As the name suggests, in Courses, you’ll find a myriad of player-made courses which would definitely test out your wits and platforming experience. It’s an easy to use hub where courses are categorized according to popularity. You also get to filter out your search depending on your preference. It is also worth to note that in version 1.1.0 update, players can now select “Play Together” directly from any course uploaded to a player’s profile. A neat feature which makes playing together easier to set up than before.
Going to Leaderboards will allow you to see the Course Makers whose courses have a lot of plays. In version 1.1.o update, Nintendo has added the Official Makers list which includes courses specifically made by Nintendo themselves. If you want to play cooperatively or competitively against players globally or nearby, Network Play is the place to go. This mode lets you play with up to three more players.
Lastly, the game offers the Endless Challenge mode which challenges players to clear as many random courses as possible. In this mode, you can select among four difficulty categories, and once you’ve started you have to survive as long as you can.
All the modes mentioned above will make use of the game’s online capability. However, if you will be taking your game on the go and does not have access to the internet, you may download your favorite courses and these will be saved and displayed in the Coursebot. This mode also acts as a manager for your personally created courses. Here you can also edit your courses, rename them, and add further descriptions, as well as upload them.
Make: Course Maker
If you’ve previously played the original Mario Maker, the interface for the custom course creator stays more or less the same. One big difference is that, now, all tools, themes, and game styles are readily accessible and usable from the get go. If you’re in for some creativity (and wickedness), the custom Course Maker is just the platform you need. It’s very intuitive and easy to understand. Even my non-gamer sibling was able to make her course even without going thru the tutorial.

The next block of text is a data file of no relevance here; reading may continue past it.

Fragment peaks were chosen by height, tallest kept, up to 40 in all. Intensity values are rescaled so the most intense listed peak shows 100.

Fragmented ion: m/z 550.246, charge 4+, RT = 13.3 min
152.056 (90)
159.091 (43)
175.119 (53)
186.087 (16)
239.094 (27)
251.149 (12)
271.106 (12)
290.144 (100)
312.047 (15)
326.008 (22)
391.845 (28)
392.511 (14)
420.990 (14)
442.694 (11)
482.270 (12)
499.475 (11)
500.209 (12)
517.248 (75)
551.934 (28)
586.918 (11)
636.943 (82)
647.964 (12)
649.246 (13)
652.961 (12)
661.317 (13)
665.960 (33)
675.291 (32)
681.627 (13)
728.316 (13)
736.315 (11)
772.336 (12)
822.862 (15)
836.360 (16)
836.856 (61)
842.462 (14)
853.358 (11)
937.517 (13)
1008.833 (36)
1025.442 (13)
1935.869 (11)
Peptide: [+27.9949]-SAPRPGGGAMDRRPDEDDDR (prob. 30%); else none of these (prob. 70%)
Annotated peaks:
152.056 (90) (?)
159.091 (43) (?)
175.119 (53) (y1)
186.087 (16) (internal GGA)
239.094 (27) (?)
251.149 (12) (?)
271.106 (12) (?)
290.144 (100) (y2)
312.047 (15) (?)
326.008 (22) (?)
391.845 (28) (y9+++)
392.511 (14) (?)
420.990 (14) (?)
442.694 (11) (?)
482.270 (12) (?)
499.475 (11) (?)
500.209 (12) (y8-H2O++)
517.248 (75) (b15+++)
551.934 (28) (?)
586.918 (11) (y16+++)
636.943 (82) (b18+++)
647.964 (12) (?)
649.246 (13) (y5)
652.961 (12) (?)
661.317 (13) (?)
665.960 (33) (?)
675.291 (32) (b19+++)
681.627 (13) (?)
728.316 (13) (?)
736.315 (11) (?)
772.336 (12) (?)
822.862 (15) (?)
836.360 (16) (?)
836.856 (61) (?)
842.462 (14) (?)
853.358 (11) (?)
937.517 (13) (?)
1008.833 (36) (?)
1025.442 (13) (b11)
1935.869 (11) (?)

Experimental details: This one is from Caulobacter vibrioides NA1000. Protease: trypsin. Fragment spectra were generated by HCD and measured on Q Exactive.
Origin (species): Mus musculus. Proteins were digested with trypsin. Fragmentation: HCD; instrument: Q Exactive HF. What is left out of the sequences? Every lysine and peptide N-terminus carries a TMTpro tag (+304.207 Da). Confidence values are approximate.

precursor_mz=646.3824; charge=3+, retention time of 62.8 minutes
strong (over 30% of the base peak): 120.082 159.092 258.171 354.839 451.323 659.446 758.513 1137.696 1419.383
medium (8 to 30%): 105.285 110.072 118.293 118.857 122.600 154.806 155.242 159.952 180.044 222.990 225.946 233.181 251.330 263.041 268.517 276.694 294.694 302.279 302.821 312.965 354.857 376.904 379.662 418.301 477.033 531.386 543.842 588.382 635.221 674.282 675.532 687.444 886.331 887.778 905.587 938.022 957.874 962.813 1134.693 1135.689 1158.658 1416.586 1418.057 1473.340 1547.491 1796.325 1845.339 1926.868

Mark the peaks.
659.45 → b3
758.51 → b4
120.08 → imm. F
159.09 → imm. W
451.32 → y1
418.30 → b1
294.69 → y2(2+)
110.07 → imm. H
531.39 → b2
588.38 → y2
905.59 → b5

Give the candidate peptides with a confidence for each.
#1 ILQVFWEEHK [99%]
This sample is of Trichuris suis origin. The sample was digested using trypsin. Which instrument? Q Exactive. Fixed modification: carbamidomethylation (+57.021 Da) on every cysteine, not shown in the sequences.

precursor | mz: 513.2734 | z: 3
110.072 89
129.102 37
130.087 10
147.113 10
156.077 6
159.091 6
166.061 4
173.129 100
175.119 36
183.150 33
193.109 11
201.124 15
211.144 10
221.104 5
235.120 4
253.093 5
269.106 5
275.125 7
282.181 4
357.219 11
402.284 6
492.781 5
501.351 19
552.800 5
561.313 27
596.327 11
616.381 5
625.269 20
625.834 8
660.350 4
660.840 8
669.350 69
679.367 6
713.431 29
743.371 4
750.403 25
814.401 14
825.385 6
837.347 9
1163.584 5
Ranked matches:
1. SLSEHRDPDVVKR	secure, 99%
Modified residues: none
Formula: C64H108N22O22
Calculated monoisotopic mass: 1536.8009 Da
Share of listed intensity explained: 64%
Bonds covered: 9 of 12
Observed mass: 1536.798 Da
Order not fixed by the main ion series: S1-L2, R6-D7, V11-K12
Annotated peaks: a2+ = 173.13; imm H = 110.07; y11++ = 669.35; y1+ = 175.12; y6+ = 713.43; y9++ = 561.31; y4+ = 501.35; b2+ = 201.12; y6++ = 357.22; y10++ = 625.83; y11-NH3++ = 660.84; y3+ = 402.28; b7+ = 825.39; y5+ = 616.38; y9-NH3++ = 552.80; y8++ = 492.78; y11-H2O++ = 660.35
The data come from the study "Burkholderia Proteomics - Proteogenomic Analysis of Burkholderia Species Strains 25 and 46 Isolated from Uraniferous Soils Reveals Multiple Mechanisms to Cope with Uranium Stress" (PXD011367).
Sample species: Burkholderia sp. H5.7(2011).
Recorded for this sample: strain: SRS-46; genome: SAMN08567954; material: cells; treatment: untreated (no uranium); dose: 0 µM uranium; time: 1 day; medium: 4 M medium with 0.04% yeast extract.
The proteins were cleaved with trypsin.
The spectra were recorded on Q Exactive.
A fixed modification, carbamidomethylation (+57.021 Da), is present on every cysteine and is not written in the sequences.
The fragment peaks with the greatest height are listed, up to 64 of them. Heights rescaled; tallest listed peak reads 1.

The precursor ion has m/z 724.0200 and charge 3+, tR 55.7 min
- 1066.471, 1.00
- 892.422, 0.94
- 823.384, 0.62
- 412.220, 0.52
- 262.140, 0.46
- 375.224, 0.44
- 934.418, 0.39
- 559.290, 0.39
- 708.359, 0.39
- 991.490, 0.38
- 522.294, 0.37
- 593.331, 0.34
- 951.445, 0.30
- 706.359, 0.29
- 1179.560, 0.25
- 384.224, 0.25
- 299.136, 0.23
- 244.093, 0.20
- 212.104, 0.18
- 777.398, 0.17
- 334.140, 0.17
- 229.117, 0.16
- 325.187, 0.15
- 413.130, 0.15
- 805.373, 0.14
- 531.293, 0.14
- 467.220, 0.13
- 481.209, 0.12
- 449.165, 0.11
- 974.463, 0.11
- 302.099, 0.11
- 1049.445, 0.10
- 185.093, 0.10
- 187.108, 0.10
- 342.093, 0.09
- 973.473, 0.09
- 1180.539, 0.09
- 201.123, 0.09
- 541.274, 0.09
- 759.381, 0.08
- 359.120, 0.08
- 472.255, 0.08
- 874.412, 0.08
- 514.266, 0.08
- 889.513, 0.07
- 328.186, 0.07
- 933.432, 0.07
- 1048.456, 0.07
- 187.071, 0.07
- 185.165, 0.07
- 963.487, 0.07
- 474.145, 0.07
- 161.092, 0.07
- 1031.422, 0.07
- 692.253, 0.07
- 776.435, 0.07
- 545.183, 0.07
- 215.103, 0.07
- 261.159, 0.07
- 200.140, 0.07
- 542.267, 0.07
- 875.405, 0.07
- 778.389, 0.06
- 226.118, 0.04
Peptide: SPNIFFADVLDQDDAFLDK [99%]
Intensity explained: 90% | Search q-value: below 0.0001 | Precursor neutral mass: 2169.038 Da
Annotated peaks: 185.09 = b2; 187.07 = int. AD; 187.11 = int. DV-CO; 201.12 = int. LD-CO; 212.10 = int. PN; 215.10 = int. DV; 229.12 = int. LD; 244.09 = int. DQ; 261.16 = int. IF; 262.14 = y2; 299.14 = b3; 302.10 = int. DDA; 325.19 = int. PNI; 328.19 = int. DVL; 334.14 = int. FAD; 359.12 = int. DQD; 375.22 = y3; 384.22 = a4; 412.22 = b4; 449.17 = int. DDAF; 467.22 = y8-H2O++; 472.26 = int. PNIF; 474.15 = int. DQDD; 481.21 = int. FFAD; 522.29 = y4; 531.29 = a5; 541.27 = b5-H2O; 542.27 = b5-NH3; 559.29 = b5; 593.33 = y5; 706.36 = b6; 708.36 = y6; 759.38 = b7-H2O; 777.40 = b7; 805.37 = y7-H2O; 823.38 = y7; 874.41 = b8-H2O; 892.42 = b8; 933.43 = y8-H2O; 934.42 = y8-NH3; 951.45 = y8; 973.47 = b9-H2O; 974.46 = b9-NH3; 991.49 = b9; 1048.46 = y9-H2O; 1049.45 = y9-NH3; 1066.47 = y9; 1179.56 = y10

However, one gripe I have about the creator platform is that sometimes objects or some features can be a bit tricky to use. While there’s a tutorial of sorts in the form of “Yamamura’s Dojo” and with the Story Mode helping to show how things work, they do not actually explain every bit of feature or tool in detail. It’s like Nintendo wanted players to discover things on their own. That said, this makes it a bit problematic as some features are somewhat confusing to use, and it’s not easy figuring out by yourself. If only Nintendo added something like a glossary or a manual for players to look up to when things get confusing, it would be a whole lot easier, especially for beginners.
If you’re looking for a Mario Maker definitive edition, Super Mario Maker 2 would be the most definitive and the most complete Mario level creation game you will ever need. It vastly improved the features of the original, sprinkling in nice quality of life add-ins for a better and smoother experience. Switching between play options and features is a breeze. You can switch between playing and creating just by pushing a button, furthermore load speeds are fast. With regards to the Notification feature, it’s as easy and simple as checking your social media account. Definitely, if you’re a 2D Super Mario platformer buff, there’s no way you’ll ever let this game pass you by. It’s a must-have.
- Lots of tools, themes, and game styles to choose from
- Story Mode features clever and carefully designed levels
- Content-rich, plenty of customization and options available
- Course Maker is intuitive and easy to understand
- Switching between play options and features is a breeze
- High replayability
- Some courses require lots of patience to clear
- Some features are somewhat confusing and can be a bit tricky to use
- No detailed manual available
VERDICT: A fresh take on a sumptuous and rich soup following an already proven and almost-perfect recipe.
Soup Temperature: 9/10
A review copy was provided by the publisher for this review.